Stefano Pessina is known on these shores as the owner of High Street pharmacy Boots
They used to say Bjorn Borg had ice in his veins.
Pirouetting around the tennis court with an expressionless ‘death mask’ face, the Ice Borg would dispatch his opponent with ruthless efficiency. The greater the pressure, the better he seemed to play.
You might say there’s something of the Bjorg about Stefano Pessina.
The chief executive of Walgreens Boots Alliance is the pharmaceutical world’s foremost wheeler and dealer.
Cool and calculated, his temperature never seems to rise above 98.6 F. ‘I don’t know what stress is,’ he says nonchalantly.
Pessina has turned what was originally a family firm from the back streets of Naples into a £110billion global juggernaut.
He’s best known on these shores as the owner of High Street pharmacy Boots, which he acquired back in 2007 for £12.2billion in Europe’s largest ever buyout.
The swoop was one of 1,500-odd deals Pessina has pulled off in an extraordinary 50-year career.
Walgreens this week became a member of America’s 30-member Dow Jones Industrial Average, at the expense of the once-mighty General Electric.
The relentless workaholic from Italy’s east coast – whose white hair, toothy grin and cruel, rimless glasses, bears more than a passing resemblance to that other impenetrable Swede, Sven-Goran Eriksson – has finally arrived at the top table.
With a fortune estimated at £11bn, he could now happily retire to his 160 ft self-designed yacht which sits off Sardinia, but his thirst for expansion shows no sign of letting up. Money, he claims, is no longer his motivation. ‘I like to build,’ he says modestly.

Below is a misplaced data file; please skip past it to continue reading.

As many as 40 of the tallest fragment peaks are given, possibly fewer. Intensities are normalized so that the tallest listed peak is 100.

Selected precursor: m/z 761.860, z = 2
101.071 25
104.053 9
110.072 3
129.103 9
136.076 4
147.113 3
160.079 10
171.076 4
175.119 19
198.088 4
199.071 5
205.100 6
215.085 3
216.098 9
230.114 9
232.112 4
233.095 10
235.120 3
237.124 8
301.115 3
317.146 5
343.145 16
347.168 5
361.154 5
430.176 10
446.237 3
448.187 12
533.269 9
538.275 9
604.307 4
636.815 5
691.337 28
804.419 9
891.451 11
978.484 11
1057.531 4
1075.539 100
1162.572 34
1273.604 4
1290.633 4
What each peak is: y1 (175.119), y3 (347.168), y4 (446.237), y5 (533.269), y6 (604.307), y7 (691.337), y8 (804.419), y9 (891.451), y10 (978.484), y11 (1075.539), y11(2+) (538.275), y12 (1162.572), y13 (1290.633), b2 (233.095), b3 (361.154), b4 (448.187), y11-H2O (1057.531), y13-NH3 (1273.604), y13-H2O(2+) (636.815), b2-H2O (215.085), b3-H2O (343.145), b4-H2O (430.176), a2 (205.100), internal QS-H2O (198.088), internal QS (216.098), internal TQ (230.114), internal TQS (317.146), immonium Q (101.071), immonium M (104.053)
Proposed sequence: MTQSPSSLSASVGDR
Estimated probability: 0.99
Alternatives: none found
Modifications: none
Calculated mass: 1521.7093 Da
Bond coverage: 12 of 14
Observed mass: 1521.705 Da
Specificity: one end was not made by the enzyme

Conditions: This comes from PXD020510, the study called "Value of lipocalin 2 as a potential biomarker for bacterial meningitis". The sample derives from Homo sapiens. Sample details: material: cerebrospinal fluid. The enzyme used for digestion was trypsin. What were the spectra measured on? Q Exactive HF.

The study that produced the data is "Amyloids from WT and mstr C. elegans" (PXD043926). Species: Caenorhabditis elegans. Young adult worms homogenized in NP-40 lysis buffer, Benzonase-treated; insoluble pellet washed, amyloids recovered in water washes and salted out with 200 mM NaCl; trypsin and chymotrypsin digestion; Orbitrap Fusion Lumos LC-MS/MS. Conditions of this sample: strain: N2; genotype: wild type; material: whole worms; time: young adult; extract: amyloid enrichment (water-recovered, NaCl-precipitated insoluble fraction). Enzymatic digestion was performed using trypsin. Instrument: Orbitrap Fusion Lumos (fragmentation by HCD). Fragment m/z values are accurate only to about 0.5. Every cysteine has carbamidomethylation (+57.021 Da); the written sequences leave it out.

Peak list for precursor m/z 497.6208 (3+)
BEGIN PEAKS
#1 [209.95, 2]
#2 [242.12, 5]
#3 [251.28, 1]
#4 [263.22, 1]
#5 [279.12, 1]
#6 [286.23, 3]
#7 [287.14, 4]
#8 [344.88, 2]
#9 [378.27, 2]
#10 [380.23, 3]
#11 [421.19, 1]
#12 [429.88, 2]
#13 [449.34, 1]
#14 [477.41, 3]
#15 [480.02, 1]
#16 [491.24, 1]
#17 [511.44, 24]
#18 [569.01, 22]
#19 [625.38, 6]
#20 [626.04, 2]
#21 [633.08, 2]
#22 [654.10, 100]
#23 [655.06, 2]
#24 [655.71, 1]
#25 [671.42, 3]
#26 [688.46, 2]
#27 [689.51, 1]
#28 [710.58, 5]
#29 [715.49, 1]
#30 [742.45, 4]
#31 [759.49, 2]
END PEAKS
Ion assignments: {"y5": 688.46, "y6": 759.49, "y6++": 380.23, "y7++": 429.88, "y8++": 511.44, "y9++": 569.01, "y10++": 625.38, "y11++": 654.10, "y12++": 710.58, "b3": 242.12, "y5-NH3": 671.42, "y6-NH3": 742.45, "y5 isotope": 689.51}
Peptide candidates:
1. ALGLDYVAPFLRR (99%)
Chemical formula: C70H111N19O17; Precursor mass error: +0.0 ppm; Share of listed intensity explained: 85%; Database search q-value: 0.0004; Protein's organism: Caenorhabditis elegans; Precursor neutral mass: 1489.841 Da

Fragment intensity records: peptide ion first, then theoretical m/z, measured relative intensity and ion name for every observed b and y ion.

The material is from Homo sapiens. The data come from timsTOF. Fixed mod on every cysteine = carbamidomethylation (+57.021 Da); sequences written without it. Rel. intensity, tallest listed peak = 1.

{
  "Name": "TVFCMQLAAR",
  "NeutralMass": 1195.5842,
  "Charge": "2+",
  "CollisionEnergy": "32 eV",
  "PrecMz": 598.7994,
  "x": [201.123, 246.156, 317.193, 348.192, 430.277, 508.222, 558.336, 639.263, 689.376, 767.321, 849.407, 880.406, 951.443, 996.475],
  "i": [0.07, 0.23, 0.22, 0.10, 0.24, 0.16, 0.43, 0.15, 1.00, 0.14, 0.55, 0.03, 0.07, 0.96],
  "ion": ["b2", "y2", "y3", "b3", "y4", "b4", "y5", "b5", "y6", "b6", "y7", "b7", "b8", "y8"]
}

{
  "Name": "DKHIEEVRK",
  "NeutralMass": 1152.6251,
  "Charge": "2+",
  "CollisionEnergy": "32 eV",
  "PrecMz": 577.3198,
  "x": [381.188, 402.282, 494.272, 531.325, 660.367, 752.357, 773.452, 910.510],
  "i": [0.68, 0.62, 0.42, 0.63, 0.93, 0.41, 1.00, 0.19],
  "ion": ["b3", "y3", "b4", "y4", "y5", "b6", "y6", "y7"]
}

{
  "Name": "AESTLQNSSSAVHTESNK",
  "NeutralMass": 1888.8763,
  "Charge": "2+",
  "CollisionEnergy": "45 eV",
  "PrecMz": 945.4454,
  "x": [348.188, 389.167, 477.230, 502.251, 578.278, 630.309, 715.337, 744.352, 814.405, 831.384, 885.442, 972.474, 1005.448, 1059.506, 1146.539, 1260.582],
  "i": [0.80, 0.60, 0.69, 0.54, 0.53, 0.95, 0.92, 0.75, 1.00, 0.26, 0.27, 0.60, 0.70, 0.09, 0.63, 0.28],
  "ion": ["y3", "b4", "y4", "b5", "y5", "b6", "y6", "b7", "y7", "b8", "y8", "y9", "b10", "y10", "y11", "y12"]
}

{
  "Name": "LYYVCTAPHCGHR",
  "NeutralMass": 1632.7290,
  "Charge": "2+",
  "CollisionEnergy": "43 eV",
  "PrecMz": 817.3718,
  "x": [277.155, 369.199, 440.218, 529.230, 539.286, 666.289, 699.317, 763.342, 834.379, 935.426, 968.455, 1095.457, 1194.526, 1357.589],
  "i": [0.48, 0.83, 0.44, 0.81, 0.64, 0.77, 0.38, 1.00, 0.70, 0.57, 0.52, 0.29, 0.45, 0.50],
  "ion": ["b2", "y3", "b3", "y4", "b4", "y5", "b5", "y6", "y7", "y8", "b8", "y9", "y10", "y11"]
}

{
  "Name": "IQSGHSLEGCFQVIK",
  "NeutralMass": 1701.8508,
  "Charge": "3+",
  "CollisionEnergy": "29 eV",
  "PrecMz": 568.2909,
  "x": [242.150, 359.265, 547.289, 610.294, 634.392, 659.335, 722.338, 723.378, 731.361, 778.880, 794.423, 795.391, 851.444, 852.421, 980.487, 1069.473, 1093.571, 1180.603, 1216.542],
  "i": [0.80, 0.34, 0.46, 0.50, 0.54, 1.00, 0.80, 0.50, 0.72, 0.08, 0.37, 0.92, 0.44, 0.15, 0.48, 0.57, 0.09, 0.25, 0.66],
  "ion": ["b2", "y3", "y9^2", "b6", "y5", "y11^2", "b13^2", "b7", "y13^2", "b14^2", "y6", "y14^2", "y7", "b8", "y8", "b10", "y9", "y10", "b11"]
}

Brought up between Milan, Como and Naples while his father was an air force officer, he studied nuclear physics at the prestigious Politecnico di Milano before landing a job heading the statistical department of marketing firm AC Nielsen’s Italy office.
At 30, his father asked him to help restructure the struggling family business, which was in pharmaceuticals distribution.
After making a success of it, other pharmaceutical firms sought Stefano’s help, which he was happy to give in return for a stake in their business.
His methodology thereafter was relatively simple: Buy a stake in a company, help improve the bottom line, and gain enough control to merge with or buy another one.
By the 1980s his company, Alleanza Farmaceutica, had grown into the biggest pharmaceutical retailer in Italy and began expanding into Portugal and Greece.
Stefano Pessina has turned what was originally a family firm from the back streets of Naples into a £110billion global juggernaut.
Millions of dollars worth of deals and umpteen mergers later he broke into America by snapping up Walgreens. In 2014, Walgreens Boots Alliance was formed.
Pessina’s relentless seven-day-a-week work schedule, taking only August off, got the better of his marriage to Barbara, with whom he has two children.
In 1984 he met Ornella Barra, the glamorous owner of a small Ligurian drug wholesaler, whose company he later bought. They have been together ever since and she is Walgreens’ chief operating officer.
Their home is Monaco where neighbours say they keep a low profile, occasionally venturing out for a visit to the opera.
Stefano enjoys Russian literature and art, but besides the yacht his lifestyle betrays few of the trappings of the mega-wealthy. His attitude towards food is equally sparse, eating only at dinner time, when he occasionally allows himself a glass of wine.
There was a rare moment of candour prior to the 2015 general election, when Pessina stated that Ed Miliband’s Labour Party would be a ‘catastrophe’ for Britain.
Miliband suggested that British voters preferred not to be lectured by billionaires based in a tax-friendly principality, and Pessina has remained cagey on political matters ever since.
Most of his time these days is spent shuffling around the globe between America, Europe and China. Will he ever stop? ‘I will die, sooner or later,’ he shrugs.
For now, he’ll continue his empire building. As far as deal-making is concerned, it’s rarely long before the iceman cometh again.